The best of 2012’s new worship songs from the summer festivals
The tent’s all packed up, the wristband you vowed you’d keep on all year just fell off in the shower, the holey airbed’s in the bin, and you’ve hit the festival comedown. You long nostalgically for sweaty circus tents full of thousands of people, many of whom haven’t showered in three days, singing their hearts out to songs they barely knew at the start of the week. But… how did they go again?
Or maybe you’re a worship leader and you haven’t been able to make it to a festival this year, and you’re thinking, “oh no, how am I going to work out which songs actually worked this year? How do I know which ones to introduce?”
Fear not! The Soul Survivor festivals are a great benchmark for new songs – their team are pulling together songs from all over the place and showcase them during their worship times, as well as writing their own stuff. Here, we look at the songs that were introduced this year, and I try and pick out some of the particular highlights…
But, before we crack on, it’s worth me saying that this is just my opinion – I’ve got it seriously wrong before! I’m just trying to apply these songs to a hypothetical local church setting and ask – which would work best? Also, this is not necessarily an exhaustive list and any details, whilst accurate to the best of my knowledge, have been attained through a mixture of hearsay, rumour, observation and research – they may not necessarily be right! Nuff said – on with the good stuff…
Good, homegrown organic goodness from the Soul Survivor vegetable patch
Beth Croft’sKingdom Come (chords, youtube) is a stonker. When I asked a couple of other worship leaders which new song if any they would be taking back to their church, this was it. It’s a commitment to Kingdom living even in the face of adversity, set to a moody, rolling soundtrack. The bridge, ‘to be thrown into flames, and still to say, my God he saves’ is a particularly solid line. Not typical in arrangement, this isn’t perhaps the easiest song to teach, but once learnt could be great for congregational worship.
Young kiwi worship leader Tom Field was back again this year, bringing with him a couple of songs, including Giving You My All (chords) and Spirit Rain Down (Tom Field, Jamie Rodwell et al)(chords). I’ll be honest – I’d say that neither is particularly suited to congregational worship – though the chorus of ‘Spirit Rain Down’ could be a useful tag. That’s not to say that they’re not good songs – rather that, particularly in the case of ‘Giving You My All’, they’re more suited to festival worship, and neither is massively original, and so don’t help in adding depth to your song lists.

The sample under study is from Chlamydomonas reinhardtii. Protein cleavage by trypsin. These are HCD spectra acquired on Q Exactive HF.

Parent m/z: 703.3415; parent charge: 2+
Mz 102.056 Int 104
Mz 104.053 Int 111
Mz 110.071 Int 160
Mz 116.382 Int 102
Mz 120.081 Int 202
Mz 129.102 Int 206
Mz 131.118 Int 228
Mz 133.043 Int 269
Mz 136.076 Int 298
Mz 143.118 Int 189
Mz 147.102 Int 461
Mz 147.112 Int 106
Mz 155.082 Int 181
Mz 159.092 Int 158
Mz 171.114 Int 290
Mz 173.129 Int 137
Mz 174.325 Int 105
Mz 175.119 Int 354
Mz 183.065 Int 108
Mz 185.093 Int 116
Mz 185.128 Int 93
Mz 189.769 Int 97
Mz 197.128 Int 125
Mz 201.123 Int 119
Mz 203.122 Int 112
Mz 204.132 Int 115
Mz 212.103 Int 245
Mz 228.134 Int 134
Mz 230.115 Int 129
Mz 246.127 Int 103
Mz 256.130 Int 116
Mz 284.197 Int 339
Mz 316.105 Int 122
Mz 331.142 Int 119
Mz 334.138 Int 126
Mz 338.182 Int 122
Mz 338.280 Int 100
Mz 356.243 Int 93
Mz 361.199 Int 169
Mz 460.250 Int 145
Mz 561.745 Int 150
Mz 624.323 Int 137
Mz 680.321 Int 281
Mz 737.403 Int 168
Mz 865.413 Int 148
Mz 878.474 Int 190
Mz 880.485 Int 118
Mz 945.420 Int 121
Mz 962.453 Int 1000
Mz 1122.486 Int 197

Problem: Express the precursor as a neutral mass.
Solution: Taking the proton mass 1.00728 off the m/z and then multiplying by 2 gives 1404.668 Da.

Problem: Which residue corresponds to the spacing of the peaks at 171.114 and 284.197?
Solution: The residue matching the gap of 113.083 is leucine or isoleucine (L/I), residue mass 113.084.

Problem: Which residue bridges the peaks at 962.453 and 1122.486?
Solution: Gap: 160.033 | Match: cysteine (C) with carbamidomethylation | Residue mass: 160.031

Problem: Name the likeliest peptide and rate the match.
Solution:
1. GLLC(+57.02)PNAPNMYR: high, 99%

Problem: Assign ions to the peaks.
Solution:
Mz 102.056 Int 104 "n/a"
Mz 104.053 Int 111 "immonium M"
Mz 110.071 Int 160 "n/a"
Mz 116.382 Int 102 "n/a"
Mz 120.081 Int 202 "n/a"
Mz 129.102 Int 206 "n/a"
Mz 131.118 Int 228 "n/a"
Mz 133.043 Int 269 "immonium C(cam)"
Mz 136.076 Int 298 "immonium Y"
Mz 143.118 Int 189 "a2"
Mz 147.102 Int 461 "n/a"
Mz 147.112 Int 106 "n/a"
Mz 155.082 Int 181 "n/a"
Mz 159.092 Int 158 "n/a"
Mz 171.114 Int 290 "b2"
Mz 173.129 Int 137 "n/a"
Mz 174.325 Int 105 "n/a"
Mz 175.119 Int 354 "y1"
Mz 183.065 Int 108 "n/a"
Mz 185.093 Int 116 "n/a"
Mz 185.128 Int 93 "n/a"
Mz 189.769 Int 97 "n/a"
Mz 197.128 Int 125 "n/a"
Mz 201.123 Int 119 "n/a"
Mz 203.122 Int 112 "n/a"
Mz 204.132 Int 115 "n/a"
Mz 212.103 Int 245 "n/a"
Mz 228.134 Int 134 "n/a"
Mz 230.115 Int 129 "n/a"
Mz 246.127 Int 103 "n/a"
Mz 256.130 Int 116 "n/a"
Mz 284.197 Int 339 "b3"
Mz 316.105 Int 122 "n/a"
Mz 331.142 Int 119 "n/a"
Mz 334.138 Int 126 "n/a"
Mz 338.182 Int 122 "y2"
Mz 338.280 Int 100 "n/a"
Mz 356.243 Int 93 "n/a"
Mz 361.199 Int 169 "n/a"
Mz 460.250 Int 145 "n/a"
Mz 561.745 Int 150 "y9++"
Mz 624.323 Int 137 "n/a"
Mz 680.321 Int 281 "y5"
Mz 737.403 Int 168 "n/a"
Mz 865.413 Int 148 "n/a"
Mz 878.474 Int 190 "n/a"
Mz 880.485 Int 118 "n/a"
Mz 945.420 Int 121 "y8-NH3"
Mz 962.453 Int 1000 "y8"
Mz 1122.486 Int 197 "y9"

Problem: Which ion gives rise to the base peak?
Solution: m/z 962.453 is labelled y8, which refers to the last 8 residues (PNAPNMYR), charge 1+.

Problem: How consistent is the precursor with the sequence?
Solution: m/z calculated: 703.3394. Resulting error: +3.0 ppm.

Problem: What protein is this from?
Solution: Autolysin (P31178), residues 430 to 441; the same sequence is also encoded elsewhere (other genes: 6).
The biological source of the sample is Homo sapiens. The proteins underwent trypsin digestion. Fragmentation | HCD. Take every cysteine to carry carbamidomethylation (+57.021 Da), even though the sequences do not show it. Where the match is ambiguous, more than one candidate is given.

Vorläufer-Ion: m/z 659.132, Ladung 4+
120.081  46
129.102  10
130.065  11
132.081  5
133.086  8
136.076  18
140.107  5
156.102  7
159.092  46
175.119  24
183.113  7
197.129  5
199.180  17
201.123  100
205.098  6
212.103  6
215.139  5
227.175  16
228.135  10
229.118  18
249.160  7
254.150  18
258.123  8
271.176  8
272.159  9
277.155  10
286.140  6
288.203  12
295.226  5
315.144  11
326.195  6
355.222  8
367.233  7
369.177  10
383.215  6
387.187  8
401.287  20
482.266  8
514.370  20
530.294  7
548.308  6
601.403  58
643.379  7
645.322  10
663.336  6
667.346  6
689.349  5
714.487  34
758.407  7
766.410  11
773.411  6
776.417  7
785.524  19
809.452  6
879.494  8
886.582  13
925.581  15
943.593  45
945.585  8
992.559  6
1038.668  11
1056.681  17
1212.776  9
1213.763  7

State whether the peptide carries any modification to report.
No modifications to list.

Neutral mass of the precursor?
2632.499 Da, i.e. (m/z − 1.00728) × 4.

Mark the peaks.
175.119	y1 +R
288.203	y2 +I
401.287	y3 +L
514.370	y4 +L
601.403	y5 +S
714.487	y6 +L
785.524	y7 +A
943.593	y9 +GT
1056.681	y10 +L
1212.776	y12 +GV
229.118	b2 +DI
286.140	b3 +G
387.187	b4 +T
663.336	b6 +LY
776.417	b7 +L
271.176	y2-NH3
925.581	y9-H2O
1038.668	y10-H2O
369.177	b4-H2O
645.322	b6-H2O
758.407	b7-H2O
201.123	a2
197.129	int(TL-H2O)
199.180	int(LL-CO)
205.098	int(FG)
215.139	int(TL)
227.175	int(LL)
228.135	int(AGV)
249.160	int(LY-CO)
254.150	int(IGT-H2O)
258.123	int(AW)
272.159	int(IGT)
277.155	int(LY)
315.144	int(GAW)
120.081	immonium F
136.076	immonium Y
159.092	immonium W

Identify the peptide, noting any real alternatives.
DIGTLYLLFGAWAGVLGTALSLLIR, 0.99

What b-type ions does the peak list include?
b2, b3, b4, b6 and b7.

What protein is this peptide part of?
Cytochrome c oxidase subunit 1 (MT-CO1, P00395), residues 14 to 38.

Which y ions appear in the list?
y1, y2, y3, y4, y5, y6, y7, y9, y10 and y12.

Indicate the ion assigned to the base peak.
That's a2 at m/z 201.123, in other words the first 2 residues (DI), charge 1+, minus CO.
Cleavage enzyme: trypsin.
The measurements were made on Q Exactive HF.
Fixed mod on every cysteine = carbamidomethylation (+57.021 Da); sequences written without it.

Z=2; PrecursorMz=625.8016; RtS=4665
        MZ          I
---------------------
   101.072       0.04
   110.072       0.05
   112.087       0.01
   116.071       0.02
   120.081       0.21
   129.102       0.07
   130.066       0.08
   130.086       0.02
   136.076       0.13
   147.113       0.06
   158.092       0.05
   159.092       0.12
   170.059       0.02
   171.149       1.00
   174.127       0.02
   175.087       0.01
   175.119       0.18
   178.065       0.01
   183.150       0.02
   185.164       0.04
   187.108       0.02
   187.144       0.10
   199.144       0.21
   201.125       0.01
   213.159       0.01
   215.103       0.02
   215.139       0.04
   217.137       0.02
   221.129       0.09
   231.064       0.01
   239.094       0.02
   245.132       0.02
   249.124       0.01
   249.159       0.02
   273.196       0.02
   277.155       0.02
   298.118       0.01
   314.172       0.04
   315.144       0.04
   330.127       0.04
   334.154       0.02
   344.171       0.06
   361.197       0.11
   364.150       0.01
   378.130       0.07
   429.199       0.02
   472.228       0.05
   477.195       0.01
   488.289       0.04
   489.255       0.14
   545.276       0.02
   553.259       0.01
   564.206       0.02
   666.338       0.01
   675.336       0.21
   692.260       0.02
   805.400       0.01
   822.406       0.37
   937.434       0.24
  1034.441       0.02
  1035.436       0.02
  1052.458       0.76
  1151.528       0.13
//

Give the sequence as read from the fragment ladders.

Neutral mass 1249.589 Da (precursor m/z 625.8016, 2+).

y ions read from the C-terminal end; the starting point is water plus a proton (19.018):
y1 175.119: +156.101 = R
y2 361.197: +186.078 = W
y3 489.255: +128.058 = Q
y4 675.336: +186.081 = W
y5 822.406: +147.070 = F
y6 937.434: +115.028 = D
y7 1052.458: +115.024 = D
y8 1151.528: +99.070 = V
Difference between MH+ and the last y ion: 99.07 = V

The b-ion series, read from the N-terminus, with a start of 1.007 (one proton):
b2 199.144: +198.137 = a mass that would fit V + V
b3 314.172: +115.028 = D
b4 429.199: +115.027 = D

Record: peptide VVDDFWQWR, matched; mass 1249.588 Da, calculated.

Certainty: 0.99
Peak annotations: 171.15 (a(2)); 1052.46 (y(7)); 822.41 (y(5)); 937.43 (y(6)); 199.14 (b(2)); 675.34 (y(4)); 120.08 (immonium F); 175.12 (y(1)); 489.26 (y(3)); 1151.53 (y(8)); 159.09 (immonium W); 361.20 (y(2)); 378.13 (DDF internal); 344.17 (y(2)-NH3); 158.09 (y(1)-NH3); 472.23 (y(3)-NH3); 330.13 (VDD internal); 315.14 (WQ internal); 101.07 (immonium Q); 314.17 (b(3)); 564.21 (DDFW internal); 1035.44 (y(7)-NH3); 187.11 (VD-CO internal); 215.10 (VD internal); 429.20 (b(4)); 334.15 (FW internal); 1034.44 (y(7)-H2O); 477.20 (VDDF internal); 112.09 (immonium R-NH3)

With as many hugely gifted worship leaders as Worship Central, you’d expect them to produce some good stuff. They didn’t disappoint – Guardian (Ben Cantelon, Nick Herbert & Stu Garrard)(audio & chords, youtube) made several appearances. New Day (Ben Cantelon & Nick Herbert) (audio & chords, youtube) popped up at Momentum, as did Counting on Your Name (Tim Hughes, Nick Herbert and Ben Cantelon) (audio & chords, tutorial video). But, for me, the stand out song from the Worship Central stables was Luke Hellebronth’s Now is the Time (Luke Hellebronth, Martyn Layzell & Oliver Snelling) (tutorial video & chords, more here). This song integrates themes of the church, mission and justice, and is great as a pace-changer when you want to move up a gear.
The Mumford Effect
It’s often stated that worship music is normally two years behind the mainstream secular chart, in terms of its musical feel. So it was no surprise to find ourselves heading into neo-folk this summer, given that Mumford and Son’s pivotal game-changing album Sigh No More hit the shelves in 2009. Soul Survivor’s new associate pastor, Sam Bailey, popped out his song My Heart (chords), and it certainly fitted that mould. It’s not a song with massive depth, but it was amazing to sing ‘my heart will ever sing of you’ with thousands of young people. It is potentially useful as a call to worship at the top of a set, particularly if ‘woahing’ is your thing (more on that later…).
One of the most exciting things about this year’s festival was that the epic Rend Collective Experiment, a group of worshippers that, having set sail from Northern Ireland with their first album, Organic Family Hymnal in tow two years ago, were this year let loose on the main stage. They’ve previously led the late night worship sessions at Soul, where they’ve had a much more grungy sound than that found on their albums, mainly because, instead of their normal group, they’re stripped back to a travelling band of four or five. Instead, this year, they were co-leading with the Soul Survivor band and worship leaders, allowing them to maintain their big sound in all its folky goodness. There were banjos, dustbins, steel-strung guitars and jingling jonnys (look it up) galore.